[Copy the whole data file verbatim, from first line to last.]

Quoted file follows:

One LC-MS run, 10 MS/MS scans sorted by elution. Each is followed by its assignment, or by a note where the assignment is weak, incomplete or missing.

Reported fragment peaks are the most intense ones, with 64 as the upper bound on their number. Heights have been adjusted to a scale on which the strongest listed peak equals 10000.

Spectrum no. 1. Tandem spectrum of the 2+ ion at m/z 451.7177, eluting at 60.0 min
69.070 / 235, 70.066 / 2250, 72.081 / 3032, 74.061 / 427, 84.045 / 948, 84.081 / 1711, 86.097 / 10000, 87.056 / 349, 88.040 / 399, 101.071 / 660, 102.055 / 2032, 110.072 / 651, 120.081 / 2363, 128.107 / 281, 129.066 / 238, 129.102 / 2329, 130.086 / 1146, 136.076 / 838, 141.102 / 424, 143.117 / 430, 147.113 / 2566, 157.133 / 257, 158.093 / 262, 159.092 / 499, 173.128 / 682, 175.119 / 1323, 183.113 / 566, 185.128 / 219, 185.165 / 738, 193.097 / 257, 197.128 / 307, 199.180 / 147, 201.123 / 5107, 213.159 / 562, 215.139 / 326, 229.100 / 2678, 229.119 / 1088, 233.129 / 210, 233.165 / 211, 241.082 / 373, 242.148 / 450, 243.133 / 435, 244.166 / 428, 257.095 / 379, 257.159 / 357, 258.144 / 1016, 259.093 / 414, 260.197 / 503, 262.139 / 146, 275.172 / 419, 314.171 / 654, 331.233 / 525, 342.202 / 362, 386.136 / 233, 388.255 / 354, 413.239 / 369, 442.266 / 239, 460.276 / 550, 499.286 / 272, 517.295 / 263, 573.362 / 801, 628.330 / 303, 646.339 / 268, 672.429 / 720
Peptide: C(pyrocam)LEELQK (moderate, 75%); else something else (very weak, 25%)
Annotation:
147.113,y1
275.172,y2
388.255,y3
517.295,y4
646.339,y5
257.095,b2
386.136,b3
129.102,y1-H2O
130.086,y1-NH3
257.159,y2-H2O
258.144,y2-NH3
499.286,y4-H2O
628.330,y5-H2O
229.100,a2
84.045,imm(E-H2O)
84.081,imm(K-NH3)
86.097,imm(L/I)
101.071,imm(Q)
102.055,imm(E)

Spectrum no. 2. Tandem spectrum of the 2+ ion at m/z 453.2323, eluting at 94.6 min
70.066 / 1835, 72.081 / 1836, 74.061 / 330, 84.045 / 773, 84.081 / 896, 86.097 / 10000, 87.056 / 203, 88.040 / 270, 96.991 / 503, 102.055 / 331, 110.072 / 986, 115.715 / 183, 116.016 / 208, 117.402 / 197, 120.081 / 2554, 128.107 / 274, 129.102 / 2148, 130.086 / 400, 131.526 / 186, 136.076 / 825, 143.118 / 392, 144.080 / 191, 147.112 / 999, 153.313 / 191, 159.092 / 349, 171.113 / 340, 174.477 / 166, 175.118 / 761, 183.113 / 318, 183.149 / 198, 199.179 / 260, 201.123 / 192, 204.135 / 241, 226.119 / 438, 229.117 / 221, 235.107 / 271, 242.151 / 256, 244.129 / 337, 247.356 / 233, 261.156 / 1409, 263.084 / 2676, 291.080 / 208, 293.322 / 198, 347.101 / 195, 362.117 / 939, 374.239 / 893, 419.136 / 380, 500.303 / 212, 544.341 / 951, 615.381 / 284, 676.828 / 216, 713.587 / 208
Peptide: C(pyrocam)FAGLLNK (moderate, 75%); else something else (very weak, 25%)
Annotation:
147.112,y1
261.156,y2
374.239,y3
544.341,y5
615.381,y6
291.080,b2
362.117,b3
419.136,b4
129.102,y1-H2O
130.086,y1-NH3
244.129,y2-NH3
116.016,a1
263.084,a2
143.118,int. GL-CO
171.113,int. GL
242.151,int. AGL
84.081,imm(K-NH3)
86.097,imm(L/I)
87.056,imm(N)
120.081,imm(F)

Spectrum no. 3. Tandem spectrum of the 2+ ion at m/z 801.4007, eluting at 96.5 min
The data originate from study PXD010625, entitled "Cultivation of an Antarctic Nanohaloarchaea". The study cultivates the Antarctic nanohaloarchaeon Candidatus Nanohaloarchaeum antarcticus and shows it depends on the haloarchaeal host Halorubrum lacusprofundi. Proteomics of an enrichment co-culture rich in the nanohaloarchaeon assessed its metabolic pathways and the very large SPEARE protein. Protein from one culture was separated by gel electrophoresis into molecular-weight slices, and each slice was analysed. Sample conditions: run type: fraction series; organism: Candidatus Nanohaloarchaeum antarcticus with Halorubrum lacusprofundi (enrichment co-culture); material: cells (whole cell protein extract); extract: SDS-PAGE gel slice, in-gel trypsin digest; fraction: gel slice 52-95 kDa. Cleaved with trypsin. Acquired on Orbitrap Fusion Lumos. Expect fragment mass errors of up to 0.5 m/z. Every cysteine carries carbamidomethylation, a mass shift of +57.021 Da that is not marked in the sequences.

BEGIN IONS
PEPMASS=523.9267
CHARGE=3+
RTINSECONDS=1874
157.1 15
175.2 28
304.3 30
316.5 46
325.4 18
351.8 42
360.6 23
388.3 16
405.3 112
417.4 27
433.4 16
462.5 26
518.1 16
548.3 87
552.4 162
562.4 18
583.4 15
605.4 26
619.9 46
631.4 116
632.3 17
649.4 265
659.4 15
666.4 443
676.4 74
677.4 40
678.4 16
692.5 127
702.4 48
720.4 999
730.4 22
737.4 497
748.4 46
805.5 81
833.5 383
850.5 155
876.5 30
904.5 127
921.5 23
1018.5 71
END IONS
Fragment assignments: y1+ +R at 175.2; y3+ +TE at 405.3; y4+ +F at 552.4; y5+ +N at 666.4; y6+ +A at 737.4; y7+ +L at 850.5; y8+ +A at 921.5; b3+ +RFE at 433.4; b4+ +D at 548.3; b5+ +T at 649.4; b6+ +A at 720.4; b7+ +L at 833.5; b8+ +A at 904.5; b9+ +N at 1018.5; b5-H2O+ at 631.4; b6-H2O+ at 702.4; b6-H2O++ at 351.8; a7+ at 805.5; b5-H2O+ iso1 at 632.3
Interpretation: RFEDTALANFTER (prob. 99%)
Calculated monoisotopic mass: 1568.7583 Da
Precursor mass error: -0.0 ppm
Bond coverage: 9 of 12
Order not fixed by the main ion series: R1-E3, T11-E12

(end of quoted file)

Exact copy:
One LC-MS run, 10 MS/MS scans sorted by elution. Each is followed by its assignment, or by a note where the assignment is weak, incomplete or missing.

Reported fragment peaks are the most intense ones, with 64 as the upper bound on their number. Heights have been adjusted to a scale on which the strongest listed peak equals 10000.

Spectrum no. 1. Tandem spectrum of the 2+ ion at m/z 451.7177, eluting at 60.0 min
69.070 / 235, 70.066 / 2250, 72.081 / 3032, 74.061 / 427, 84.045 / 948, 84.081 / 1711, 86.097 / 10000, 87.056 / 349, 88.040 / 399, 101.071 / 660, 102.055 / 2032, 110.072 / 651, 120.081 / 2363, 128.107 / 281, 129.066 / 238, 129.102 / 2329, 130.086 / 1146, 136.076 / 838, 141.102 / 424, 143.117 / 430, 147.113 / 2566, 157.133 / 257, 158.093 / 262, 159.092 / 499, 173.128 / 682, 175.119 / 1323, 183.113 / 566, 185.128 / 219, 185.165 / 738, 193.097 / 257, 197.128 / 307, 199.180 / 147, 201.123 / 5107, 213.159 / 562, 215.139 / 326, 229.100 / 2678, 229.119 / 1088, 233.129 / 210, 233.165 / 211, 241.082 / 373, 242.148 / 450, 243.133 / 435, 244.166 / 428, 257.095 / 379, 257.159 / 357, 258.144 / 1016, 259.093 / 414, 260.197 / 503, 262.139 / 146, 275.172 / 419, 314.171 / 654, 331.233 / 525, 342.202 / 362, 386.136 / 233, 388.255 / 354, 413.239 / 369, 442.266 / 239, 460.276 / 550, 499.286 / 272, 517.295 / 263, 573.362 / 801, 628.330 / 303, 646.339 / 268, 672.429 / 720
Peptide: C(pyrocam)LEELQK (moderate, 75%); else something else (very weak, 25%)
Annotation:
147.113,y1
275.172,y2
388.255,y3
517.295,y4
646.339,y5
257.095,b2
386.136,b3
129.102,y1-H2O
130.086,y1-NH3
257.159,y2-H2O
258.144,y2-NH3
499.286,y4-H2O
628.330,y5-H2O
229.100,a2
84.045,imm(E-H2O)
84.081,imm(K-NH3)
86.097,imm(L/I)
101.071,imm(Q)
102.055,imm(E)

Spectrum no. 2. Tandem spectrum of the 2+ ion at m/z 453.2323, eluting at 94.6 min
70.066 / 1835, 72.081 / 1836, 74.061 / 330, 84.045 / 773, 84.081 / 896, 86.097 / 10000, 87.056 / 203, 88.040 / 270, 96.991 / 503, 102.055 / 331, 110.072 / 986, 115.715 / 183, 116.016 / 208, 117.402 / 197, 120.081 / 2554, 128.107 / 274, 129.102 / 2148, 130.086 / 400, 131.526 / 186, 136.076 / 825, 143.118 / 392, 144.080 / 191, 147.112 / 999, 153.313 / 191, 159.092 / 349, 171.113 / 340, 174.477 / 166, 175.118 / 761, 183.113 / 318, 183.149 / 198, 199.179 / 260, 201.123 / 192, 204.135 / 241, 226.119 / 438, 229.117 / 221, 235.107 / 271, 242.151 / 256, 244.129 / 337, 247.356 / 233, 261.156 / 1409, 263.084 / 2676, 291.080 / 208, 293.322 / 198, 347.101 / 195, 362.117 / 939, 374.239 / 893, 419.136 / 380, 500.303 / 212, 544.341 / 951, 615.381 / 284, 676.828 / 216, 713.587 / 208
Peptide: C(pyrocam)FAGLLNK (moderate, 75%); else something else (very weak, 25%)
Annotation:
147.112,y1
261.156,y2
374.239,y3
544.341,y5
615.381,y6
291.080,b2
362.117,b3
419.136,b4
129.102,y1-H2O
130.086,y1-NH3
244.129,y2-NH3
116.016,a1
263.084,a2
143.118,int. GL-CO
171.113,int. GL
242.151,int. AGL
84.081,imm(K-NH3)
86.097,imm(L/I)
87.056,imm(N)
120.081,imm(F)

Spectrum no. 3. Tandem spectrum of the 2+ ion at m/z 801.4007, eluting at 96.5 min
The data originate from study PXD010625, entitled "Cultivation of an Antarctic Nanohaloarchaea". The study cultivates the Antarctic nanohaloarchaeon Candidatus Nanohaloarchaeum antarcticus and shows it depends on the haloarchaeal host Halorubrum lacusprofundi. Proteomics of an enrichment co-culture rich in the nanohaloarchaeon assessed its metabolic pathways and the very large SPEARE protein. Protein from one culture was separated by gel electrophoresis into molecular-weight slices, and each slice was analysed. Sample conditions: run type: fraction series; organism: Candidatus Nanohaloarchaeum antarcticus with Halorubrum lacusprofundi (enrichment co-culture); material: cells (whole cell protein extract); extract: SDS-PAGE gel slice, in-gel trypsin digest; fraction: gel slice 52-95 kDa. Cleaved with trypsin. Acquired on Orbitrap Fusion Lumos. Expect fragment mass errors of up to 0.5 m/z. Every cysteine carries carbamidomethylation, a mass shift of +57.021 Da that is not marked in the sequences.

BEGIN IONS
PEPMASS=523.9267
CHARGE=3+
RTINSECONDS=1874
157.1 15
175.2 28
304.3 30
316.5 46
325.4 18
351.8 42
360.6 23
388.3 16
405.3 112
417.4 27
433.4 16
462.5 26
518.1 16
548.3 87
552.4 162
562.4 18
583.4 15
605.4 26
619.9 46
631.4 116
632.3 17
649.4 265
659.4 15
666.4 443
676.4 74
677.4 40
678.4 16
692.5 127
702.4 48
720.4 999
730.4 22
737.4 497
748.4 46
805.5 81
833.5 383
850.5 155
876.5 30
904.5 127
921.5 23
1018.5 71
END IONS
Fragment assignments: y1+ +R at 175.2; y3+ +TE at 405.3; y4+ +F at 552.4; y5+ +N at 666.4; y6+ +A at 737.4; y7+ +L at 850.5; y8+ +A at 921.5; b3+ +RFE at 433.4; b4+ +D at 548.3; b5+ +T at 649.4; b6+ +A at 720.4; b7+ +L at 833.5; b8+ +A at 904.5; b9+ +N at 1018.5; b5-H2O+ at 631.4; b6-H2O+ at 702.4; b6-H2O++ at 351.8; a7+ at 805.5; b5-H2O+ iso1 at 632.3
Interpretation: RFEDTALANFTER (prob. 99%)
Calculated monoisotopic mass: 1568.7583 Da
Precursor mass error: -0.0 ppm
Bond coverage: 9 of 12
Order not fixed by the main ion series: R1-E3, T11-E12